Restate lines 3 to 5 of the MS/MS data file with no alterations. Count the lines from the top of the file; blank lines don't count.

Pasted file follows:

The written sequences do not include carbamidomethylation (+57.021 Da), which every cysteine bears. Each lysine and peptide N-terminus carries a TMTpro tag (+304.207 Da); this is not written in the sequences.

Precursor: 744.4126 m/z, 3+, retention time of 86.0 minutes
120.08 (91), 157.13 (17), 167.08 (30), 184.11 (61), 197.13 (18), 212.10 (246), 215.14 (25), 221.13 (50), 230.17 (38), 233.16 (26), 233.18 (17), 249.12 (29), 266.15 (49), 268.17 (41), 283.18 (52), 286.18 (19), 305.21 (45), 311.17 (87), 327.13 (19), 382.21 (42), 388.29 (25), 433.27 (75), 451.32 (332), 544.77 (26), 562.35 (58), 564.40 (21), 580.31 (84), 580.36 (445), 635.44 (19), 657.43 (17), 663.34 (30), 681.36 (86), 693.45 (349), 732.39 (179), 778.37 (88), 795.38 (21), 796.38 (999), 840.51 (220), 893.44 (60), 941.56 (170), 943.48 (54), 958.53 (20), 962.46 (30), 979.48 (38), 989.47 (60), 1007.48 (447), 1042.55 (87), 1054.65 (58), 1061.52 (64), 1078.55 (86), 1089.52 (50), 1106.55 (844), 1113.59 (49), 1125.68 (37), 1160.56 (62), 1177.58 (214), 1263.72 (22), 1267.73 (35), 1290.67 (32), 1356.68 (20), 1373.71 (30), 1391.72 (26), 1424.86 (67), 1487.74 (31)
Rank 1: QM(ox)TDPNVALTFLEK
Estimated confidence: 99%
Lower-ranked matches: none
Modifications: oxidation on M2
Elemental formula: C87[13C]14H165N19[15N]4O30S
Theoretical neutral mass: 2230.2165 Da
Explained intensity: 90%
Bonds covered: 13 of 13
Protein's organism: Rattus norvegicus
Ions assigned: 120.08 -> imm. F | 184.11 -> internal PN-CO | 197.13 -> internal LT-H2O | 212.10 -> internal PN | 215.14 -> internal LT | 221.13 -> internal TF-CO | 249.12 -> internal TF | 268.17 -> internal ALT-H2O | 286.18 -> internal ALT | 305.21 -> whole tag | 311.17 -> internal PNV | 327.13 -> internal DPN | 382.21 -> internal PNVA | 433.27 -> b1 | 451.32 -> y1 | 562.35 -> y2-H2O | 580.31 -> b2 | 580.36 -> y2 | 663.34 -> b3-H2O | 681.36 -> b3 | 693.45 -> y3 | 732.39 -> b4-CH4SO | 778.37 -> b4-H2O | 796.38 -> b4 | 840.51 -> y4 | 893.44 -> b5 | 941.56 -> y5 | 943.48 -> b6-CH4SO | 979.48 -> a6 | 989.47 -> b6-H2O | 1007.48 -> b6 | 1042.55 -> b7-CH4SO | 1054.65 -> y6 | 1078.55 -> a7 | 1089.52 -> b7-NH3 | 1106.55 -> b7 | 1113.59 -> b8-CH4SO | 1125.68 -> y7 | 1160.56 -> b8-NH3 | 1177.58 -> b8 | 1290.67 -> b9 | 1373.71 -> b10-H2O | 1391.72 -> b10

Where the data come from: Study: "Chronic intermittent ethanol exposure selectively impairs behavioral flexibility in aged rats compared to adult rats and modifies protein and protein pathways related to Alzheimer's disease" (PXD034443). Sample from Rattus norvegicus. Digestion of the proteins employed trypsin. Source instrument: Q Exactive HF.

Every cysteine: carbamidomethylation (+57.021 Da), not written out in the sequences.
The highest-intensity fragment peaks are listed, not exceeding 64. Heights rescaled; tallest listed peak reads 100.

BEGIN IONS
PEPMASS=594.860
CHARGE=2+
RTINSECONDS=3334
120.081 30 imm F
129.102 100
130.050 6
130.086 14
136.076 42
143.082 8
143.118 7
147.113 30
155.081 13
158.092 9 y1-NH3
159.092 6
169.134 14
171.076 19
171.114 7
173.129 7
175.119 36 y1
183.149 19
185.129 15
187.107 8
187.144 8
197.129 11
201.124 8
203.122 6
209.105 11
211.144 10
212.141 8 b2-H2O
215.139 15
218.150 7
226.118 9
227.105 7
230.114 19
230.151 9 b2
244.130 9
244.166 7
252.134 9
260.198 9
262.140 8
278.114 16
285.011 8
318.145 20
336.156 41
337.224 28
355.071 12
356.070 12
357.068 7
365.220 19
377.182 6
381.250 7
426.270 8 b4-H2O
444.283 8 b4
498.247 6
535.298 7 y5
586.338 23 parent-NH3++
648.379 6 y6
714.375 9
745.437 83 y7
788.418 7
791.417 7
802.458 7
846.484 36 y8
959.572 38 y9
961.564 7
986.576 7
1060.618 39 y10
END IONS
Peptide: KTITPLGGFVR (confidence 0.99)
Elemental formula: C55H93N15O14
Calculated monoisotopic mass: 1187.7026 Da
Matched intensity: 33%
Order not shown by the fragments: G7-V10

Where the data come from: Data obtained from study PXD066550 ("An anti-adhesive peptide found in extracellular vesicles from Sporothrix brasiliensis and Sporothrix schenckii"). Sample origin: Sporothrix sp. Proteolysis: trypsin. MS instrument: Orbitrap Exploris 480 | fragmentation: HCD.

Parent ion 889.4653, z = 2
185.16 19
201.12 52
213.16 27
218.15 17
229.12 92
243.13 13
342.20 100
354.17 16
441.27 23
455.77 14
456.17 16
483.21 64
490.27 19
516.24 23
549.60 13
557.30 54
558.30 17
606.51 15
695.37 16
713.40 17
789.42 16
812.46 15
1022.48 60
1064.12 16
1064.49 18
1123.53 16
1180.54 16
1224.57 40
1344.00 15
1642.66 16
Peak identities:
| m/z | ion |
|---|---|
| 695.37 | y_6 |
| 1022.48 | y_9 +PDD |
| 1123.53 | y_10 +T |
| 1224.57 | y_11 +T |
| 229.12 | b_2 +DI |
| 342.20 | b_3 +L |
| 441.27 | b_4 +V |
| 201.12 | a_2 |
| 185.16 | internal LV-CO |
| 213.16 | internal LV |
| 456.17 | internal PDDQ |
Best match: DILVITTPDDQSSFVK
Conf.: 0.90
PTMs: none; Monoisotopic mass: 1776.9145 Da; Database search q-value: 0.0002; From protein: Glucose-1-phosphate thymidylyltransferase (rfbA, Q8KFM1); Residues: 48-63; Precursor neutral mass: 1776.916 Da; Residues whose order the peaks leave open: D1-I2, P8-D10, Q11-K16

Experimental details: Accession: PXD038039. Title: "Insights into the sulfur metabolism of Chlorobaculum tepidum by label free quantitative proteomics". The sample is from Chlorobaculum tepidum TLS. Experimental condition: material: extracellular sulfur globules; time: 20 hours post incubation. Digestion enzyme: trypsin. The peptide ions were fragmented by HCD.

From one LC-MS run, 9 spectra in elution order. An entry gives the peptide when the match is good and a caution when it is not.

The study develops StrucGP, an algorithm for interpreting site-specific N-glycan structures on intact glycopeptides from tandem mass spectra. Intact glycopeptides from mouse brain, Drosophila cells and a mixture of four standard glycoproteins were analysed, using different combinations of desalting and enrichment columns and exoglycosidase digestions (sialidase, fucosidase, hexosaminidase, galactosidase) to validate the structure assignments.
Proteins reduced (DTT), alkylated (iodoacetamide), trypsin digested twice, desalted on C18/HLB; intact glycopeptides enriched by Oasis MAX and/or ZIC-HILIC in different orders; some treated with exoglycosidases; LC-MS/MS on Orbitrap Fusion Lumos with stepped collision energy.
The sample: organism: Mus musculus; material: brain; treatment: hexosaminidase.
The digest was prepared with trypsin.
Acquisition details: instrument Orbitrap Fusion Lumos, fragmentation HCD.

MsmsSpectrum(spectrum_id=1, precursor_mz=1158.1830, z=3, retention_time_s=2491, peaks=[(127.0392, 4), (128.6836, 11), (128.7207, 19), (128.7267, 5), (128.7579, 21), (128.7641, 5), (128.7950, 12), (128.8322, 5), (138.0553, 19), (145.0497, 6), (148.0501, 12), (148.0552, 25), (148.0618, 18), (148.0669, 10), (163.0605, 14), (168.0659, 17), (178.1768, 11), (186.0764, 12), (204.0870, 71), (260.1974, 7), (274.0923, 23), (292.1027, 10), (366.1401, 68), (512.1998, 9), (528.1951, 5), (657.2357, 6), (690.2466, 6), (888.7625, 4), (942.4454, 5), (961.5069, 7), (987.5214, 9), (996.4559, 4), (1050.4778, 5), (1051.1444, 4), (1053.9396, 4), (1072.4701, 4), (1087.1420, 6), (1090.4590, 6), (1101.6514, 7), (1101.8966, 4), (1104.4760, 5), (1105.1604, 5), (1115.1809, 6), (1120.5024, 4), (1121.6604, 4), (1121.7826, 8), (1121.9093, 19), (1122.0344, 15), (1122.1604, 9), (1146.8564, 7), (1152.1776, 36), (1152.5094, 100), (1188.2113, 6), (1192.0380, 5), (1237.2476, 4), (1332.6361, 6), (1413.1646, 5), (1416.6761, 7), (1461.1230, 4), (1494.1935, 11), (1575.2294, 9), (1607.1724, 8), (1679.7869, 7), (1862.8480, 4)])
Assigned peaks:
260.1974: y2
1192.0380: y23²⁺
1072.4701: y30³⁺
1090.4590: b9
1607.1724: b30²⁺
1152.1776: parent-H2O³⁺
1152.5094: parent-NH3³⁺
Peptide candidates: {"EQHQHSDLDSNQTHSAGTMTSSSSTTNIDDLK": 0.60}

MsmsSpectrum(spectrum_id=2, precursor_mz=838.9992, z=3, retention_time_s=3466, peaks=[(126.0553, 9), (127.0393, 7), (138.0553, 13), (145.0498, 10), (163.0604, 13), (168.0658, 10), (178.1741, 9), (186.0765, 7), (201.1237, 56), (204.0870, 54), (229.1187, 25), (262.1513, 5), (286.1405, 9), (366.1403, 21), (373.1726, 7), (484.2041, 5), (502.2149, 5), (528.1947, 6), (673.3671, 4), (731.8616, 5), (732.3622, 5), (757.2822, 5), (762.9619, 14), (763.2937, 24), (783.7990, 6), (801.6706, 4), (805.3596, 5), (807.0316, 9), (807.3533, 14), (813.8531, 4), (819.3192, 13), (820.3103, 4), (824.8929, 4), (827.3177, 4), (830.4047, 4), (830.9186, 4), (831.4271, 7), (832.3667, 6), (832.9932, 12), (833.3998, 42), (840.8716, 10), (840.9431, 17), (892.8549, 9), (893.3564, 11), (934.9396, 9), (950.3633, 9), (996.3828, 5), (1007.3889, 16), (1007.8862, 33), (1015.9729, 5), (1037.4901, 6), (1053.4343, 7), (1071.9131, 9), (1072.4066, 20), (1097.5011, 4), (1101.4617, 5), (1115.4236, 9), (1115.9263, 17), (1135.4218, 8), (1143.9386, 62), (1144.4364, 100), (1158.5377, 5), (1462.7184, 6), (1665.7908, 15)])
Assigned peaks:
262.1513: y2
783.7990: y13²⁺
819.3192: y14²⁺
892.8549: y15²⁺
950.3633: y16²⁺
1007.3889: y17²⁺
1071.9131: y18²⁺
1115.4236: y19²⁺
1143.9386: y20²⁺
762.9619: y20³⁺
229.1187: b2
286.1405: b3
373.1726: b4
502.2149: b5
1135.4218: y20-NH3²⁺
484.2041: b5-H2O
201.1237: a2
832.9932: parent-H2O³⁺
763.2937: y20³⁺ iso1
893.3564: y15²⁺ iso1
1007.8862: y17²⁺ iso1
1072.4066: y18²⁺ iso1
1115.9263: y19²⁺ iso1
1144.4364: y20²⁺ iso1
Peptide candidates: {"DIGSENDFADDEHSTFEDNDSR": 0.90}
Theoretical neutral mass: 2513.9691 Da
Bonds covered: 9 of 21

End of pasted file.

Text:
120.08 (91), 157.13 (17), 167.08 (30), 184.11 (61), 197.13 (18), 212.10 (246), 215.14 (25), 221.13 (50), 230.17 (38), 233.16 (26), 233.18 (17), 249.12 (29), 266.15 (49), 268.17 (41), 283.18 (52), 286.18 (19), 305.21 (45), 311.17 (87), 327.13 (19), 382.21 (42), 388.29 (25), 433.27 (75), 451.32 (332), 544.77 (26), 562.35 (58), 564.40 (21), 580.31 (84), 580.36 (445), 635.44 (19), 657.43 (17), 663.34 (30), 681.36 (86), 693.45 (349), 732.39 (179), 778.37 (88), 795.38 (21), 796.38 (999), 840.51 (220), 893.44 (60), 941.56 (170), 943.48 (54), 958.53 (20), 962.46 (30), 979.48 (38), 989.47 (60), 1007.48 (447), 1042.55 (87), 1054.65 (58), 1061.52 (64), 1078.55 (86), 1089.52 (50), 1106.55 (844), 1113.59 (49), 1125.68 (37), 1160.56 (62), 1177.58 (214), 1263.72 (22), 1267.73 (35), 1290.67 (32), 1356.68 (20), 1373.71 (30), 1391.72 (26), 1424.86 (67), 1487.74 (31)
Rank 1: QM(ox)TDPNVALTFLEK
Estimated confidence: 99%